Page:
With mortgage refinance rates near historic lows, many homeowners are looking at potential benefits to refinancing. This mortgage refinance calculator can help you compare what a refinanced mortgage payment might look like with your current mortgage payment — as well as calculate how much you’ll save or lose by refinancing your home.
How We Calculate Your Refinance Savings
To use the mortgage refinance calculator, plug in your current monthly payment, loan balance, property value, and the number of years remaining on your existing mortgage. Then, choose a refinance term and a new interest rate. Our calculator will automatically display your new monthly payment and how much you’re saving or overpaying each month.
If you greatly increase your loan term you could end up paying more interest in the long term because you’re borrowing the money for a longer period of time. On the other hand, if you increase your monthly payments with a shorter-term loan, you would pay off your mortgage sooner and save on interest over the life of the loan. With this calculator, you’ll also be able to instantly see if the new mortgage will save or cost you money in the long run.
What Is Mortgage Refinancing?
Refinancing a mortgage is essentially replacing your current home loan with a new loan.
Refinancing is similar to any other loan in that you must apply, and the process involves a deep dive into your credit, income, employment history, and finances. Most people refinance when they have equity in their home — the difference between the worth of the home and the amount owed to the lender.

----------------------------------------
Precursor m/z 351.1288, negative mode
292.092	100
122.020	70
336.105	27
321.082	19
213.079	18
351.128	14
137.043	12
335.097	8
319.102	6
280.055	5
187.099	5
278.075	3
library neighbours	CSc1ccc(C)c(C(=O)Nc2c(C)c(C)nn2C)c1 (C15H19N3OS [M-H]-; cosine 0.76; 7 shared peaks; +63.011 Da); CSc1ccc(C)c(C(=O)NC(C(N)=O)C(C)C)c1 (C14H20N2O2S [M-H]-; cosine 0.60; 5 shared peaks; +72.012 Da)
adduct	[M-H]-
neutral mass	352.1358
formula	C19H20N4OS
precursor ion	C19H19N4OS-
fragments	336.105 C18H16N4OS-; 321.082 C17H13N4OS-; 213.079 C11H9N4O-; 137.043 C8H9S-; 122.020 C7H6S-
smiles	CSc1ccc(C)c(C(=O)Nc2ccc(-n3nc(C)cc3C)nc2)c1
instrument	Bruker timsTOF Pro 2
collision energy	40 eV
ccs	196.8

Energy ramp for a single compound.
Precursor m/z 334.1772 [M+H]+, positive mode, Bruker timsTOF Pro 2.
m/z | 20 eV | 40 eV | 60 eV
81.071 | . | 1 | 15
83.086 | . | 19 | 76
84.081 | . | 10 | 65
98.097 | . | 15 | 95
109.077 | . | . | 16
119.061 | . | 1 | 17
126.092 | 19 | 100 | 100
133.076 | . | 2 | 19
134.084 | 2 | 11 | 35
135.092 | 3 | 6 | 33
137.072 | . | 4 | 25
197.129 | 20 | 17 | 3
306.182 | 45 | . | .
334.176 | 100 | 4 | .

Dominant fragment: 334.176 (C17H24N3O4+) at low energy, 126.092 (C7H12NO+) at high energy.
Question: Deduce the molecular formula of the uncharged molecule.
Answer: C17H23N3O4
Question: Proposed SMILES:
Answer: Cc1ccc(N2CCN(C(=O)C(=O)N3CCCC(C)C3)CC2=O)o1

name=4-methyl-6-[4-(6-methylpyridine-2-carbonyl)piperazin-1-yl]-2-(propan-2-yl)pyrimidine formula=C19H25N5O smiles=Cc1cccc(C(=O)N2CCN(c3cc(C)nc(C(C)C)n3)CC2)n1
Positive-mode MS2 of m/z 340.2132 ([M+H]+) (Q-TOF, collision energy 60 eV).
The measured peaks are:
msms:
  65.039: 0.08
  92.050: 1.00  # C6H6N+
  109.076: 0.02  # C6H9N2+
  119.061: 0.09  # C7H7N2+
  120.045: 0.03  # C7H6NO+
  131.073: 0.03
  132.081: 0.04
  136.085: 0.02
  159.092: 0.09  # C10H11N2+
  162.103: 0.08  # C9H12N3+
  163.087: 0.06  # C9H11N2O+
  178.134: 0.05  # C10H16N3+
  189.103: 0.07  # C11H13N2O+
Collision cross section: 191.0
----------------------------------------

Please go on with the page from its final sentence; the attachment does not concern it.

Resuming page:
When you refinance, the original loan is paid off with money borrowed from the new loan. Refinancing a mortgage commonly lowers your interest rate and monthly payment, giving you more liquid cash month to month. You can also refinance into a shorter-term loan, which can help you save on interest and own your home outright sooner.
You have two basic options when refinancing: a rate-and-term refinance or a cash-out refinance. A rate-and-term refinance alters the interest rate or term — sometimes both — of an existing mortgage, and equity isn’t taken from the home. With a cash-out refinance, you’re getting a new loan that’s worth more than you owe and pulling out equity built up in the home. The difference is paid to you in cash.
How Much Does it Cost to Refinance a Mortgage?
When you refinance your mortgage, you won’t have to make a large down payment — but you’ll still have to pay closing costs. Refinance closing costs are usually 2% to 5% of the new loan balance, so you’re potentially looking at thousands of dollars in fees. What you pay will vary, so it’s important to shop around for the best mortgage lender for your refinance loan.
The specific fees you pay differ depending on a handful of factors, like where your home is located or the type of refinance you’re getting, but can include:
- Loan origination fees
- Appraisal fee
- Attorney fees
- Title fees
- Discount points
- Escrow fees
- Inspection fees
- Survey fee
- Application fee
- Credit check fee
Depending on how much equity you have in your home, you may be able to add some, or all, of your refinance closing costs onto your new loan. This is often referred to as a no-closing-cost refinance, although that’s a bit of a misnomer. You’re still responsible for the fees, you’re just not paying them upfront and are paying them over the life of the loan instead. Although some lenders may give you credits to cover closing costs in exchange for a higher interest rate. So you’re paying for it in one way or another.